For decades, students have learned about biology using female bones. The skeleton has now found its final resting place in North Rhine-Westphalia. But who was dead?
Eleventh graders buried a skeleton from biology class at the Schleiden cemetery (NRW). He was carried in a blue coffin from the biology office of the Johannes-Sturmius Gymnasium to the cemetery.
About 80 students, teachers and city officials were present when the bones of the unknown woman were lowered into the grave.
The town bought the skeleton for the school in 1952, 70 years ago. At the time it cost 600 German marks, which would obviously be at least 1,300 euros in today’s purchasing power. Who the deceased was, from which region of the world she came from and how old she was at the time of her death, no one in Schleiden now knows for sure. The skeletal DNA sample could now clear up several outstanding questions if the school and community find the right institute for it, it said.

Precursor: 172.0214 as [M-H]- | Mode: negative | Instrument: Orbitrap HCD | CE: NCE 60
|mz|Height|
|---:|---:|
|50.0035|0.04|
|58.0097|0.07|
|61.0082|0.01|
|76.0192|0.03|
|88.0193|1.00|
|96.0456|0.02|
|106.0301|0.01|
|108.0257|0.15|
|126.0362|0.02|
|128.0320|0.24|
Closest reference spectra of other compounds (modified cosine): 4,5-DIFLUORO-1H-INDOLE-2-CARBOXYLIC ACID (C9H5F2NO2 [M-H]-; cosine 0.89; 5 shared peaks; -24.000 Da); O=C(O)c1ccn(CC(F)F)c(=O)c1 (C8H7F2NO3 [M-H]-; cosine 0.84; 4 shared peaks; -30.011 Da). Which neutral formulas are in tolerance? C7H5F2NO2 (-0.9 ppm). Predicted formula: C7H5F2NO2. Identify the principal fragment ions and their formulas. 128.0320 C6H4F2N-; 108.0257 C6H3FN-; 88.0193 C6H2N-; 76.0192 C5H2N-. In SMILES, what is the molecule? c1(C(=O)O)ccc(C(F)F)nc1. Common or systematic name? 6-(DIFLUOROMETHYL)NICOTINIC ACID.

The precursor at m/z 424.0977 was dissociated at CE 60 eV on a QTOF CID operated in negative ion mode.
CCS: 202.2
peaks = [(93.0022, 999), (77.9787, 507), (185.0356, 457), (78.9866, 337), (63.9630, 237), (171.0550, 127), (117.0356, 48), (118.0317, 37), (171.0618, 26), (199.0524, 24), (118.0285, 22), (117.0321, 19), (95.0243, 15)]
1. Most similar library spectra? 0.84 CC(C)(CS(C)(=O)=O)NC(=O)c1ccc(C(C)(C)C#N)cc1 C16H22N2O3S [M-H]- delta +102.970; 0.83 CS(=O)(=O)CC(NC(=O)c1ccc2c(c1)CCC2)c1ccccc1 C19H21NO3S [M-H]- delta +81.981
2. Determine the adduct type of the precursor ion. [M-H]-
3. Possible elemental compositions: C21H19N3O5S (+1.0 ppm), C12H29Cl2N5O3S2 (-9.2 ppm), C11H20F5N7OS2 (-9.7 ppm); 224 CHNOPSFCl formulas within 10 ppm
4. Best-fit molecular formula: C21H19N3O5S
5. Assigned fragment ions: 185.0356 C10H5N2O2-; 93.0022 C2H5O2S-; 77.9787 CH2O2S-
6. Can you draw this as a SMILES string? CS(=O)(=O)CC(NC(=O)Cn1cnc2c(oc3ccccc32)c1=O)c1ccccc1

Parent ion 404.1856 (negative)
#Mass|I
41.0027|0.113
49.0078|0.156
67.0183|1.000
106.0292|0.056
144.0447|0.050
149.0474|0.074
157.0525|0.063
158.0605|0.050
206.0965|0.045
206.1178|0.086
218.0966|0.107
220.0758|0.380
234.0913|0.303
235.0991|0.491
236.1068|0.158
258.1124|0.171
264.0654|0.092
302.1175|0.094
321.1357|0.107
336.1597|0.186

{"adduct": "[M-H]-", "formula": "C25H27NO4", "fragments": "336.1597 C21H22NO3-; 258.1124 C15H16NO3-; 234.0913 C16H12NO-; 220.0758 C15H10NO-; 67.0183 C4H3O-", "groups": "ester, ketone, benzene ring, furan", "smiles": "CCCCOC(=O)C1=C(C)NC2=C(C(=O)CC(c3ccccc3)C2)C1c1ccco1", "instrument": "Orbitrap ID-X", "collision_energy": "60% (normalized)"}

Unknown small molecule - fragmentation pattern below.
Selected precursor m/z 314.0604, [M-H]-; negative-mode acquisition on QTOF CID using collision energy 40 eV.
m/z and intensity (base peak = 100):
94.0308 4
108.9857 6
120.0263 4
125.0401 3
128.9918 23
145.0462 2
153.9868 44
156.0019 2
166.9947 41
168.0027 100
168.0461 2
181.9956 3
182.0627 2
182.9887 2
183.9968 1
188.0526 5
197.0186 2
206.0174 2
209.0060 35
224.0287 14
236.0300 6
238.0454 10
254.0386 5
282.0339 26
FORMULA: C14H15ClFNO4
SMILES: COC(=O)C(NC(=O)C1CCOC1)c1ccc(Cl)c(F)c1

Blue coffin with religious symbols
The funeral took place at the city’s Protestant cemetery. But since no one knows if the woman was also religious, the students decided on an inter-religious ceremony. This means that the celebration does not conform to the rites of any particular religion.
The students of the eleventh grade received the coffin as a gift from the undertaker and redesigned it a little. They decorated it with symbols of world religions. By most common definitions, these include Christianity, Islam, Judaism, Hinduism, and Buddhism.
It is not the first funeral of a school skeleton
The idea was not entirely new: if the corona pandemic had not intervened, the skeleton would have been buried earlier. The eleventh-graders gave the name “Anh Bian,” which means “mysterious peace” in Vietnamese, according to reporters involved. Google translate translates it as “brother”. According to Pastor Oliver Joswig, who was involved in the campaign, the model was a similar story that happened a few years earlier at a high school in Stolberg near Aachen. And there, in 2016, students buried the school skeleton. By the way, at the school in Schleiden, biology teachers have been using a plastic skeleton instead of human bones for several years.
Researchers rely on body donations
Even today it is possible to donate your body for research after death. This is also known as “body donation” and research institutions often have special rules for this.
Others also decide that their body should not be buried, but displayed in the controversial “Body Worlds” traveling exhibition.